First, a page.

While there aren’t many symbols in Breaking Night, the photograph of Liz Murray’s mother, Jean Murray—which Liz keeps throughout her teen years, even when she’s run away from home—is a notable exception. In many ways, Liz despises her mother, and not without reason. At one point in the memoir, Liz’s mother tries to sell Liz’s winter coat to pay for drugs—just one of the many, many examples of how Ma sacrifices her child’s well-being in order to feed her addiction. And yet, when Liz chooses to leave her family behind and live with friends, she takes only a few souvenirs of her old life, one of which is a faded, black-and-white photograph of her mother as a teenager.
The fact that Liz takes the photograph communicates two very important ideas. First, whatever Liz says, she loves her mother, even if this love is tempered by disgust for her behavior as a drug addict. But second, Liz seems to see a lot of her mother in herself. Indeed, Liz is running away from her parents to live on her own in New York City, just as her mother did before her. In all, the photograph symbolizes Liz’s youthful ambitions, but also her close connection with her family.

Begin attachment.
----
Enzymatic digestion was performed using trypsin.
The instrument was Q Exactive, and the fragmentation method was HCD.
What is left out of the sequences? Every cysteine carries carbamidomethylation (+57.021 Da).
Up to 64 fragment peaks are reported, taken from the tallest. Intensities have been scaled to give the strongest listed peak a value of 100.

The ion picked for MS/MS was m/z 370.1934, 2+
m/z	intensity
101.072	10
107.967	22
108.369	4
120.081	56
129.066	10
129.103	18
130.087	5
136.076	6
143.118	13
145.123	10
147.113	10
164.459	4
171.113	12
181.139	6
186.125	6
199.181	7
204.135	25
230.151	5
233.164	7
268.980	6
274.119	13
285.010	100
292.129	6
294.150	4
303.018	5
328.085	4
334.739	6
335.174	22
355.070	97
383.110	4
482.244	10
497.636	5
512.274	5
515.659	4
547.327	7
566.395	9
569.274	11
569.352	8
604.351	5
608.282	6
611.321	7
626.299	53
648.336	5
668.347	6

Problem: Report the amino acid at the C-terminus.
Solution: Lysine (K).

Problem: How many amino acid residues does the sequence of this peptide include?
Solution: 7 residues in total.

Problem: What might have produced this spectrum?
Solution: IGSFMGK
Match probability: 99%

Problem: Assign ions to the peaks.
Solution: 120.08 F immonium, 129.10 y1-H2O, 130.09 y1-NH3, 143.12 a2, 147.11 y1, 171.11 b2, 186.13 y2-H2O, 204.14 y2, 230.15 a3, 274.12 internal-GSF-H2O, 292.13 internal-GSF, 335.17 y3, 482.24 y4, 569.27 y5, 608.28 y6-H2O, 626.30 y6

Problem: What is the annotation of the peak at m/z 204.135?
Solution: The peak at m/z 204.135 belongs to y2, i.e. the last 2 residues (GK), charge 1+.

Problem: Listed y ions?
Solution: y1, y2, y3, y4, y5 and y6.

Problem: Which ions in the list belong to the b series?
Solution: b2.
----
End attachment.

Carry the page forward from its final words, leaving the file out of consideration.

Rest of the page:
The Photograph of Ma Quotes in Breaking Night
I force my thoughts to fade until the details of her face blur. I need to push them away if I am ever to get some sleep. I need sleep; it will be only a few more hours before I'm outside on the street again, with nowhere to go.
"Okay, just one more thing," I told her. "Hold on." I slid a chair over to reach the top shelf of my closet, where I'd hidden Ma's NA coin and that one photo of her, the black-and-white one from when she was a teenager, living on the streets. Opening my journal, I slipped the picture carefully inside and snapped the book shut.
"Now I can go," I said. "Let's just go."